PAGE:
First Look: Firefox 1.5 Beta 1 2

Mozilla's popular browser Firefox undergoes its first major upgrade, but the company is being careful to tweak rather than overhaul.
Site Not Found?
With this version, Mozilla seems more aware of the continuing problems of sites that don't work with Firefox. It has added a tool in the Help menu that lets you report a broken Web site, or a site that blocks you because you are using Firefox. The wizard wasn't working yet when I tried it; when I attempted to send a report, I got a host exception error. Presumably, that will not happen in later versions.

If a Web site doesn't work with Firefox, you can now report it via a wizard.
(Click to enlarge image.)

When a site can't be found, you now get a more fully explanatory page rather than the little pop-up alert that Firefox offered before. And if you're a fan of the site, it has now been added to the list of search engines available on the Navigation toolbar.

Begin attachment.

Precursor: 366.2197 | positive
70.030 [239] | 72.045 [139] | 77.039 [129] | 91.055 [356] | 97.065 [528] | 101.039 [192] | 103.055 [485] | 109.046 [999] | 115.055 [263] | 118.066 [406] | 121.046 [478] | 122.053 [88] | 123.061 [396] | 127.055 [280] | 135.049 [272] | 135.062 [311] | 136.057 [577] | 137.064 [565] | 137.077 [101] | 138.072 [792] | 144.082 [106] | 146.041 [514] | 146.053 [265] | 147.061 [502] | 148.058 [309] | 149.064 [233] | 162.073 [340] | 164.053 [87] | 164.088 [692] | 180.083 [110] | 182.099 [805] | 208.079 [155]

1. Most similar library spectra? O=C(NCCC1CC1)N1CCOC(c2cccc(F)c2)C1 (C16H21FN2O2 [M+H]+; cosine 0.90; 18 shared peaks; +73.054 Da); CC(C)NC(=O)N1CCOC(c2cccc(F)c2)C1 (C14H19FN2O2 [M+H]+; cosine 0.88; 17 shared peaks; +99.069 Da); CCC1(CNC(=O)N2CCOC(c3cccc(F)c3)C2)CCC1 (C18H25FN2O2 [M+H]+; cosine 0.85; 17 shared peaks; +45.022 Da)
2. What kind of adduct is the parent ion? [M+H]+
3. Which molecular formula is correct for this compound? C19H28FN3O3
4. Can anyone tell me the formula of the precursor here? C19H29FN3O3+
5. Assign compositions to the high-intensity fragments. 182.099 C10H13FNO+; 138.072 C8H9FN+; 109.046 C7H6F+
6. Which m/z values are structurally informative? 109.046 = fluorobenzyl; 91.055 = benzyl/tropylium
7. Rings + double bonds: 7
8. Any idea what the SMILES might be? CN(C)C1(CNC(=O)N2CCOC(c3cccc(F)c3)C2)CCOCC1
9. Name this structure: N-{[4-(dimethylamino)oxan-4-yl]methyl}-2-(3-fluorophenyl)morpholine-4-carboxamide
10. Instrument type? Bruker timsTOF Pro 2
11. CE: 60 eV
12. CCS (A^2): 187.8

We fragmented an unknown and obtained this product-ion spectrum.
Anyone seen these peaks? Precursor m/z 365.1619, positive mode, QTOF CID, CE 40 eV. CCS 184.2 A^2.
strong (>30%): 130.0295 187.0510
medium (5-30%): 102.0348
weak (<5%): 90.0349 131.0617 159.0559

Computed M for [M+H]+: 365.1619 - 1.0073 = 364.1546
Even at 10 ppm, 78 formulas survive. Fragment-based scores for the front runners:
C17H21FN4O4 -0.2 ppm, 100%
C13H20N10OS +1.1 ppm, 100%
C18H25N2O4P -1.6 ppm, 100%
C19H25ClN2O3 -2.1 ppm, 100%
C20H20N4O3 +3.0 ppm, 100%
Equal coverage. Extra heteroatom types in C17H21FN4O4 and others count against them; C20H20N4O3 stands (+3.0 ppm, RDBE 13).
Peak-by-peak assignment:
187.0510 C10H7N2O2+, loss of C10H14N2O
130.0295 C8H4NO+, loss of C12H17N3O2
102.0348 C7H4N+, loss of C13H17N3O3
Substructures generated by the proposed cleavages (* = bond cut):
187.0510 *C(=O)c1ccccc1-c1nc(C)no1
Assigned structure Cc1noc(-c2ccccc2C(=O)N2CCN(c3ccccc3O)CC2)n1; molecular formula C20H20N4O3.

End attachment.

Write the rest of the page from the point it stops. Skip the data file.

There are a number of other additions touted in the Firefox 1.5 Beta 1 release notes that aren't immediately obvious. One of the most exciting is streamlined product upgrades via automated update — which will be welcome to those of us tired of having to uninstall and reinstall every time a minor upgrade appears.

Other enhancements include faster navigation; improvements to pop-up blocking; DHTML support; better support for Mac OS X; support for SVG, CSS2, CSS3, and JavaScript 1.6; and improvements to RSS discovery and the Safe Mode interface. The release notes also tout "many security enhancements," a claim that is somewhat soured by the announcement of a buffer overflow vulnerability in the new beta as well as other versions of Firefox, Mozilla, and Netscape browsers.

Upgrades to popular applications can be tricky things. On the one hand, almost any app can use some improvements (and in the software world, if you stand still, you die); but on the other, you don't want to improve a popular program until it is no longer recognizable. It looks like Mozilla is taking the conservative route by offering some improvements to Firefox, but not messing with their original, and successful, formula. Whether it will be enough to keep the open-source browser ahead of Microsoft's new-and-improved IE7 remains to be seen.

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